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Table of Content

  1. What are Derivatives?
  2. Types of Derivatives
  3. How to Trade in the Derivatives Market?

Types of Derivatives

Broadly, there are 4 different types of derivatives. There are many combinations and hybrid products by combining these 4 products, which we will not get into at this point. Here are the 4 broad types of derivatives.

  • Forward Contracts 
  • Futures Contracts 
  • Options Contracts 
  • Swap Contracts

Structurally, a forward and future contract is almost the same, although there is a subtle difference, which we shall see later. However, in the case of options and swaps, the payoffs and the structure are entirely different. Let us look at each of these contracts in detail.

  1. Forward Contracts

    A forward contract is a contract between two parties to buy and sell an underlying asset at a fixed date and in the future. For example, a tomato farmer and a ketchup factory can enter into an agreement where the farmer supplies a fixed quantity of tomatoes to the factory, and the factory agrees to take up the quantity. If the price falls below the contract price, the farmer gains and the factory loses. Conversely, if the price is above the contract price, the factory gains, and the farmer loses. Forward contracts are highly customised and typically entered into between parties with specific needs. However, they are illiquid, and if one party cannot fulfil the agreement, the other party has only legal recourse. This liquidity and counterparty default risk is overcome by futures contracts, which address these issues.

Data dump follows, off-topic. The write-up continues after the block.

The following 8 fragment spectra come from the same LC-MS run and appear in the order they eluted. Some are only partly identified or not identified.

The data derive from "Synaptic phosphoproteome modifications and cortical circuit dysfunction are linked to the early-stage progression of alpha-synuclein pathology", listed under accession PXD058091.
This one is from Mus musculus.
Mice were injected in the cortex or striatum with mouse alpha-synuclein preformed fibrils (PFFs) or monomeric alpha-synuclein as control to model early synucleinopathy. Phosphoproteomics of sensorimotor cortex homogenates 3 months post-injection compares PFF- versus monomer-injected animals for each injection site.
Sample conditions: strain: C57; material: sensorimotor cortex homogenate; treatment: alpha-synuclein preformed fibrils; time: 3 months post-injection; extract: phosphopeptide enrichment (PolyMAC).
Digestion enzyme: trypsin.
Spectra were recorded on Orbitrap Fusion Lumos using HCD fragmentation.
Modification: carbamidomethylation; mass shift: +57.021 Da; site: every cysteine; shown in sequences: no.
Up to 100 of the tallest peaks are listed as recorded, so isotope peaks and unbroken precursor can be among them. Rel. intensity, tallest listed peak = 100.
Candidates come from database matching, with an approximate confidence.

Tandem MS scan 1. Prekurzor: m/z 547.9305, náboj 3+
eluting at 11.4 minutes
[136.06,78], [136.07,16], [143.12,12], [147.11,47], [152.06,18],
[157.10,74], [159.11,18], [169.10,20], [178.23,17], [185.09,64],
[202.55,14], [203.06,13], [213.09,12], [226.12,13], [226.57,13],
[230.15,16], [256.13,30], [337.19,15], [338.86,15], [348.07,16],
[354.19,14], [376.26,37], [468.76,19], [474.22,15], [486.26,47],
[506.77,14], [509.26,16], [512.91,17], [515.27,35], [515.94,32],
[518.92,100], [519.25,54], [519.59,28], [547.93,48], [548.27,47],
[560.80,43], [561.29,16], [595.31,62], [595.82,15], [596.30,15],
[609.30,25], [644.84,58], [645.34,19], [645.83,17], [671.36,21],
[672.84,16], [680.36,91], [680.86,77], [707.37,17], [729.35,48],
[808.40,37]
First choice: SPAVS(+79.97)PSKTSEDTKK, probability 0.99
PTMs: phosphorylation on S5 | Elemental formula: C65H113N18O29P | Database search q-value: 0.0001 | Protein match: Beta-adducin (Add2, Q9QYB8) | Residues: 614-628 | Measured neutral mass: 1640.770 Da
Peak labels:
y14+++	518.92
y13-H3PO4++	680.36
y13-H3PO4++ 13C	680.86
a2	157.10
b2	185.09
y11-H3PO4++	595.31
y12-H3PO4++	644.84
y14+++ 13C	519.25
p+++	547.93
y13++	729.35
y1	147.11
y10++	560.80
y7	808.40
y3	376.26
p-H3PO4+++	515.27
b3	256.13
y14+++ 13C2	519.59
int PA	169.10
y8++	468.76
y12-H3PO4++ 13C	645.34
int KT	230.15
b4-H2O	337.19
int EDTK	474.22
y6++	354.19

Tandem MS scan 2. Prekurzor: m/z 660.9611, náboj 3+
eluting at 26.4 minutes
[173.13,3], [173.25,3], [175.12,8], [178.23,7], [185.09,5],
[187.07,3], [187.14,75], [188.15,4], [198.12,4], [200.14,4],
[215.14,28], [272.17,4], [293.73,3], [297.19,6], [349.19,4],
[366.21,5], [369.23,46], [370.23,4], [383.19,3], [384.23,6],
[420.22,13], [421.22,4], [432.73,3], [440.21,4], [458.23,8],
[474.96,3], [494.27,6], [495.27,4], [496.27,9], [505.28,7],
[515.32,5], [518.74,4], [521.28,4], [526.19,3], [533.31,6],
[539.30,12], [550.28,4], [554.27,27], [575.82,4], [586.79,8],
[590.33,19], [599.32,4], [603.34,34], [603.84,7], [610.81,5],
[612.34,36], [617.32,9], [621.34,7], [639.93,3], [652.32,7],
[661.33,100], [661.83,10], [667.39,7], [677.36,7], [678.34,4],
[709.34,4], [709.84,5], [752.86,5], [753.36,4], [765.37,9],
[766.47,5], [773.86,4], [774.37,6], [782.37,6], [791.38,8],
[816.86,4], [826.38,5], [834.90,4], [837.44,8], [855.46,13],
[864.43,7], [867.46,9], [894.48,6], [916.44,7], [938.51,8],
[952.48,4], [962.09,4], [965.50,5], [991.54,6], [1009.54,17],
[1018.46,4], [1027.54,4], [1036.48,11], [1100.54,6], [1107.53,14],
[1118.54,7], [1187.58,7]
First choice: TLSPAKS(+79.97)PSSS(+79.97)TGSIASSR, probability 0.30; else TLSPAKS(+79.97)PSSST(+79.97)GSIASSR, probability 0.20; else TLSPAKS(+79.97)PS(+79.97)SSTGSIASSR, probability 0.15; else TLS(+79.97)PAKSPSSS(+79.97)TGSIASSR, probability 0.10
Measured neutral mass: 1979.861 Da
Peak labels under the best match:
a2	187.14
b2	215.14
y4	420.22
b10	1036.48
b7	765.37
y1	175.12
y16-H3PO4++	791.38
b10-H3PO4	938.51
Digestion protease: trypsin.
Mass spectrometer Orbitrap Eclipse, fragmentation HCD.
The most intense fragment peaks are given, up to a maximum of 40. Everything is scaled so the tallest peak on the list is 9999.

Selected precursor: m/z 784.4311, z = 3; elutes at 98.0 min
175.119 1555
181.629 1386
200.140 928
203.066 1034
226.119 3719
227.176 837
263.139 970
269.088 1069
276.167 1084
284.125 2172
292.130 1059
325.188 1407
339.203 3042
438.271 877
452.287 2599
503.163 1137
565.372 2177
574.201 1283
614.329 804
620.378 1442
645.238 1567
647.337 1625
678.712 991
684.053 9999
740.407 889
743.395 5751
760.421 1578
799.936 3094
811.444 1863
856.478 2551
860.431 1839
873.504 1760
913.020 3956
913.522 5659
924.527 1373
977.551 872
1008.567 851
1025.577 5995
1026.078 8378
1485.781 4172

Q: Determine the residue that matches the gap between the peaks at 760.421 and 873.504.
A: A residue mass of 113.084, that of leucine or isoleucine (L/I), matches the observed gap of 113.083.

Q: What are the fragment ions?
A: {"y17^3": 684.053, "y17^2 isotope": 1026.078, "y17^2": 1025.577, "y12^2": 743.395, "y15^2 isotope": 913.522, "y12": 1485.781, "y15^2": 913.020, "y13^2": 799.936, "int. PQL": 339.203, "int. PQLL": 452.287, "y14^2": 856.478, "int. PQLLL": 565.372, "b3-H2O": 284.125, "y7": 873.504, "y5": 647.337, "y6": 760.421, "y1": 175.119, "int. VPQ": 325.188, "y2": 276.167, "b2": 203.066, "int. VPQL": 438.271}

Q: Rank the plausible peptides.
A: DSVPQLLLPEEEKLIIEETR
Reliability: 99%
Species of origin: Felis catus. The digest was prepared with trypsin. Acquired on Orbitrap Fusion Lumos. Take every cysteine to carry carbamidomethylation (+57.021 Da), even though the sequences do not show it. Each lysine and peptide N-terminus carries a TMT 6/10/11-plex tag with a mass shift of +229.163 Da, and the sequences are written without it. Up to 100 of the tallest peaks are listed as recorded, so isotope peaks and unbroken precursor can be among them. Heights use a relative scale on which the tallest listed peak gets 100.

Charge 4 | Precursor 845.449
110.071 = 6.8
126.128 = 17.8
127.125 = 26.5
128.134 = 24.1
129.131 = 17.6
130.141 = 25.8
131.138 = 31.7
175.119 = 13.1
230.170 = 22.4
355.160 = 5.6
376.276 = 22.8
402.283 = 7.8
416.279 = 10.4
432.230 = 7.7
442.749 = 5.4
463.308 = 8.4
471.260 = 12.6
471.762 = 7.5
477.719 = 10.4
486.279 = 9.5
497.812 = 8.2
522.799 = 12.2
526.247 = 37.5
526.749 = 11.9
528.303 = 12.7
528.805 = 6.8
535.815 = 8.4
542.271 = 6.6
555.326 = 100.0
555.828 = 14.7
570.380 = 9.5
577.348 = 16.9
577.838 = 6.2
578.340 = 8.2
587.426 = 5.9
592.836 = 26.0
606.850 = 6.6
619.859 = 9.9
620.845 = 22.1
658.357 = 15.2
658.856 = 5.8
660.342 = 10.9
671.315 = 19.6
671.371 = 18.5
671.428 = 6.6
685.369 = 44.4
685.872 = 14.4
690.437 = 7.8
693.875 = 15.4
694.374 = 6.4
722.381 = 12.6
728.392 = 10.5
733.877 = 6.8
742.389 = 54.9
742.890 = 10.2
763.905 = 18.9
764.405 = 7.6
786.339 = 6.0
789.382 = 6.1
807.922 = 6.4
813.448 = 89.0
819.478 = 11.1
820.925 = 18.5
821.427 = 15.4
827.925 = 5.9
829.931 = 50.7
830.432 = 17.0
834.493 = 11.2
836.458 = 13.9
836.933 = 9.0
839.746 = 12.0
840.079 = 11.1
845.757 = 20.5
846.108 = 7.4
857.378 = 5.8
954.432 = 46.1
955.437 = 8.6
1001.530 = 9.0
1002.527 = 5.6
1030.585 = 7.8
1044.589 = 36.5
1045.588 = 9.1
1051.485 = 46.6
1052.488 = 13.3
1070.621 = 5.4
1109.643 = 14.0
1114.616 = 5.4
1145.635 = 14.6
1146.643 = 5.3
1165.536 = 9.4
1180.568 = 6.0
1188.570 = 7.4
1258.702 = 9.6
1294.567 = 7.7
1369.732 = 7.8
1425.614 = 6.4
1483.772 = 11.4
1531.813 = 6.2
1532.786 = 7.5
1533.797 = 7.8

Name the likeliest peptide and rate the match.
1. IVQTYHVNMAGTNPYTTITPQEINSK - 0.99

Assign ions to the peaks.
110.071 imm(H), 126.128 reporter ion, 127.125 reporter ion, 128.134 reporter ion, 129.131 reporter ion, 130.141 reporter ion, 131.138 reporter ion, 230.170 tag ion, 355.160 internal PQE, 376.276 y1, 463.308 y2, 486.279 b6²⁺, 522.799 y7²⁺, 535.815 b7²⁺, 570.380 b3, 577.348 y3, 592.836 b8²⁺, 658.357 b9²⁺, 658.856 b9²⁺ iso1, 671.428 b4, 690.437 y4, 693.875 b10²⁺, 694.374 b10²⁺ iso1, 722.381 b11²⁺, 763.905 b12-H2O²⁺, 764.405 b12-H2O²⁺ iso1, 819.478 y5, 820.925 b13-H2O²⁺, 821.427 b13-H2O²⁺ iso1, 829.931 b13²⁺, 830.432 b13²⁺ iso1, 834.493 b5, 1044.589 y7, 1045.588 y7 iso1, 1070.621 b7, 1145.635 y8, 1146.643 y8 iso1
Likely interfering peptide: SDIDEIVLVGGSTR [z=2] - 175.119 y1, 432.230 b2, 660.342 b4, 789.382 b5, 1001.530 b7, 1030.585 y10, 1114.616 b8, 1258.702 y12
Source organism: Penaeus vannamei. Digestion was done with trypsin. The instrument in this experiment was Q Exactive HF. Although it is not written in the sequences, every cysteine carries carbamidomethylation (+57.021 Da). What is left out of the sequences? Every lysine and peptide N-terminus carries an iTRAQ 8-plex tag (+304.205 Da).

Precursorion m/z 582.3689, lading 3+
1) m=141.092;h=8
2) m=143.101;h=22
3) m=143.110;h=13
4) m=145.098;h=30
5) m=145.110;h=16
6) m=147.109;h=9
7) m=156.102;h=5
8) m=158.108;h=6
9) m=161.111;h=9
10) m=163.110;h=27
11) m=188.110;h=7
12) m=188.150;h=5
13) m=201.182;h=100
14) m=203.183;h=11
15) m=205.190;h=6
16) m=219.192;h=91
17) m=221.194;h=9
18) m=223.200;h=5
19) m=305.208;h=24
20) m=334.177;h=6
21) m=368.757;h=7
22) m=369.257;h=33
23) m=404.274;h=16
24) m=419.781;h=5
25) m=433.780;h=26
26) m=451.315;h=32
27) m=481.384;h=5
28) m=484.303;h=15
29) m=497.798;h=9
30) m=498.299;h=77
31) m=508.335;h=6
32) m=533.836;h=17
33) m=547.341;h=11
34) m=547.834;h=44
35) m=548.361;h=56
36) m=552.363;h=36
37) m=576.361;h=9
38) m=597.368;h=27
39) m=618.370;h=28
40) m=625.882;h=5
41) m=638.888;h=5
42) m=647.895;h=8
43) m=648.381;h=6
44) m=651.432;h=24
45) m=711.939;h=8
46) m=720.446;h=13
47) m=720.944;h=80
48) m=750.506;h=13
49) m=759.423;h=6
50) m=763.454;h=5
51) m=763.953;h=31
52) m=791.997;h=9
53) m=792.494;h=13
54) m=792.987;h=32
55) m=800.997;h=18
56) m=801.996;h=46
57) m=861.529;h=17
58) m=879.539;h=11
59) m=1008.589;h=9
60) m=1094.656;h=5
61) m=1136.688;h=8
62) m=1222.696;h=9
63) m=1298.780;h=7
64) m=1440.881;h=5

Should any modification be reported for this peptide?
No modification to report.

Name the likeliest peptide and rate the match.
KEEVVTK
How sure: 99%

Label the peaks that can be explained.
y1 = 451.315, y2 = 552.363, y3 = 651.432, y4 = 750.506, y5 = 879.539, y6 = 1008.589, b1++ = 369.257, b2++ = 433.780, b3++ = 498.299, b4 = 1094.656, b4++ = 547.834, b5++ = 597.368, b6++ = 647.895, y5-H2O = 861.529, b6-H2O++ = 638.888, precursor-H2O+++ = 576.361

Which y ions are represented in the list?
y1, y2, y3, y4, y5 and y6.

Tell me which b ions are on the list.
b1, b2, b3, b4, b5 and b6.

2. Futures Contract

    The futures contract is similar to forward contracts, the only difference being that it is more structured. A futures contract is a similar agreement between two parties to buy and sell underlying assets at a fixed price and future date. Unlike a forward contract, futures contracts are exchange-traded and based on an order matching system. They are standardised, with only three contracts per lot size and expiry date. All trades in the futures market are counter-guaranteed by the stock exchange clearing house, ensuring zero counterparty risk. If one party defaults, the exchange clearing house will fulfil the contract, unlike forwards, where the buyer and seller are anonymous.